The city of al Ta'if, capital of the Thaqif tribe and refuge of Malik ibn 'Awf, loomed before Muhammad and his companions as the next objective. It was a fortified city and, like most Arab towns in that period, had gates which shut out the undesirable intruder. Its people had wide military experience, especially in the art of siege. Their great wealth had enabled them to make their fortifications the strongest in the world. As the Muslims approached al Ta'if, they passed by Liyyah where stood a fortress of Malik ibn `Awf. The fortress as well as a nearby building belonging to a tribesman from Thaqif were destroyed. The army was commanded to put up camp in the vicinity, and the Prophet called his companions together to map out a strategy. Ta'if, on the other hand, learning of their approach, observed . Muslim movements from the top of its fortresses and towers, and showered the Muslims with volleys of deadly arrows. It was not possible for the Muslims to storm these strong fortresses with their old weapons. New means of waging war, destructive and innovative weapons were needed. It was suggested that perhaps they could starve Ta'if into surrender by simply maintaining the siege. Those who favored a frontal attack could not find the necessary means with which to launch it. One immediate decision had to be taken at once, namely, to move the Muslims' camp and forces beyond the reach of al Ta'if's arrows. Once this danger was removed, the Muslims thought they could afford the leisure requisite for a sound decision as to strategy. At the Prophet's command, the Muslims erected their tents at a distance from the fortresses. There they built a mosque which was handed over to the city after its surrender and conversion to Islam. This preliminary measure was unavoidable considering that the arrows of Ta'if had accounted for the deaths of 18 Muslims and the wounding of a great number, including one of the sons of Abu Bakr. In the same locality two red tents were erected for the Prophet's wives, Umm Salmah and Zaynab, who had accompanied him throughout this expedition. It was near his tents that Muhammad used to call men to prayer, and, perhaps, it was precisely in that spot that the mosque of Ta'if was subsequently built.
Bombardment of al Ta'if by Catapult
The Muslims encamped and waited for new orders. Some tribesmen spoke to the Prophet in favor of a prolonged siege, claiming that nothing the Muslims had would help them scale Ta'if's fortifications. Time alone, they argued, would eventually force Ta'if's people out of their safe foxholes. Muhammad, however, found it difficult to return without having achieved a victory over Ta'if. Banu Daws, one of the tribes living to the south of Makkah, were fully acquainted with the use of the catapult and had experience in tank-led assaults upon high fortifications. A1Tufayl, one of its leaders, who had accompanied Muhammad ever since the conquest of Khaybar, stood at the Prophet's side always on the ready to fulfill his wishes. At Muhammad's command, al Tufayl speeded to his tribe with a request for their assistance, and they responded by bringing with them their tools of war. Reaching al Ta'if four days after the Muslim siege began, they put their catapult to immediate use. They also brought their tanks into the battlefield, and sent a number of their men under their cover to the fortified walls. The soldiers of Ta‘if, however, were clever enough to force the men of Banu Daws to flee. Having heated pieces of iron to red hot temperatures, they threw these missiles onto the tanks and put them to flame. The Muslim soldiers which the tanks were covering had to flee or be burnt alive. As they emerged from under their tanks, they were shot at with arrows and a number of them were killed. Having failed at this new effort, the Muslims became convinced that there was no way to storm the fortresses of Ta'if.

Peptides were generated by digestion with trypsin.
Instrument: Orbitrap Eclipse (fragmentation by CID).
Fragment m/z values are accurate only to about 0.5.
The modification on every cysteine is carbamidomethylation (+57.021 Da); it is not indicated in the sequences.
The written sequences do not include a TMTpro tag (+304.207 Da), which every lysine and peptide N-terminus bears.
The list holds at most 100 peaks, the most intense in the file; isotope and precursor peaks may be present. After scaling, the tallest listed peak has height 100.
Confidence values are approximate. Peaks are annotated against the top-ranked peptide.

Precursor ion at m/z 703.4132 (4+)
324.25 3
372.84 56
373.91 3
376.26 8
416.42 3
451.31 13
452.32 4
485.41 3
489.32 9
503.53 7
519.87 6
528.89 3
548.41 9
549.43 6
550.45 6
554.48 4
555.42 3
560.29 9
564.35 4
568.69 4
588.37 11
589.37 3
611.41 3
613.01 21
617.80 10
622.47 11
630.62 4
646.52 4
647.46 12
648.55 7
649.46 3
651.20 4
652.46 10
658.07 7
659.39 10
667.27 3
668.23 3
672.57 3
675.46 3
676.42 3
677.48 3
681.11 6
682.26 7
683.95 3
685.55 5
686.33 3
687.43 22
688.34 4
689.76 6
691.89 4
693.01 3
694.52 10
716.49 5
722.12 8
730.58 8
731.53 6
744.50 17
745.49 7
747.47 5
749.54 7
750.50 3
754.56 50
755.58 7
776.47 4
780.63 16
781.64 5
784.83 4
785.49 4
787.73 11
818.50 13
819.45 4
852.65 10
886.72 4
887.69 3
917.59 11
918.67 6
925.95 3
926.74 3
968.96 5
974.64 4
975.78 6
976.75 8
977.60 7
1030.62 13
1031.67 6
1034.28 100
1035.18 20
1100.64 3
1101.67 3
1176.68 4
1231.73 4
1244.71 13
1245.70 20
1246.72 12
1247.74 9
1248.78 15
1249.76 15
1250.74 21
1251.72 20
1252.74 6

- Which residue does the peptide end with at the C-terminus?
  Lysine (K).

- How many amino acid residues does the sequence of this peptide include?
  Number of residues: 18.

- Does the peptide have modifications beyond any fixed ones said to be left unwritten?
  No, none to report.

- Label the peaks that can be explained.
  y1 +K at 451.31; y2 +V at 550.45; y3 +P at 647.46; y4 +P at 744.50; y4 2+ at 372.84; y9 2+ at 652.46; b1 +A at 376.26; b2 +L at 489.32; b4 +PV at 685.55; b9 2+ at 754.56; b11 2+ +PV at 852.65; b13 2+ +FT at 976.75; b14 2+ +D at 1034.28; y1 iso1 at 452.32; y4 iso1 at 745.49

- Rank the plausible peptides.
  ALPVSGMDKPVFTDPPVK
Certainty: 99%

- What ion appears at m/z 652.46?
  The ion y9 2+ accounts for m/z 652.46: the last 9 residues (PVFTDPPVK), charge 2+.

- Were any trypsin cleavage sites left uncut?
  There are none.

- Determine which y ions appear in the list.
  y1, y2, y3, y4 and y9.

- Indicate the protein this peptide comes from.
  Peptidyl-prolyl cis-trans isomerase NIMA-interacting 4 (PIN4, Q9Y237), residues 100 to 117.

Destruction of al Ta'if's Orchards
What was left for them to do? Muhammad pondered this question for a long while. Suddenly, the thought occurred to him that he had achieved victory over Banu al Nadir and forced their evacuation simply by destroying their orchards. The vineyards of Ta'if were far more important than the orchards of Banu al Nadir and were known throughout Arabia for their produce. It was due to them that the city of al Ta'if acquired the reputation of being a little paradise in the desert. Without further ado, Muhammad gave the order, and the Muslims began systematically to cut down and burn the orchards. Upon discovering this destruction and realizing that Muhammad really meant to spare none of their vineyards, the Ta'if tribesmen sent to him pleading that they would rather give away their vineyards to Muhammad, or to those citizens of al Ta’if-and there were large numbers of them who were bound to Muhammad in blood relationships. Muhammad stopped his men temporarily and called out to the besieged city that he would set free any man who surrendered to him. Twenty people responded to his appeal. From them he learned that enough ammunition and provisions were available that the city could withstand the siege for a very long time. Considering that his own men were anxious to return home and enjoy the fruits of their victory over Hawazin-indeed, that their patience would be at an end if the siege were prolonged-Muhammad ordered the Muslims to withdraw. With the arrival of the new moon (the month of Dhu al Qi'dah) the siege had become one month old, and the holy season during which no war was permitted had begun. Muhammad returned to Makkah with his army, visiting the holy places and performing the lesser pilgrimage or `umrah. He announced that he would resume the war against al Ta’if at the expiration of the holy months.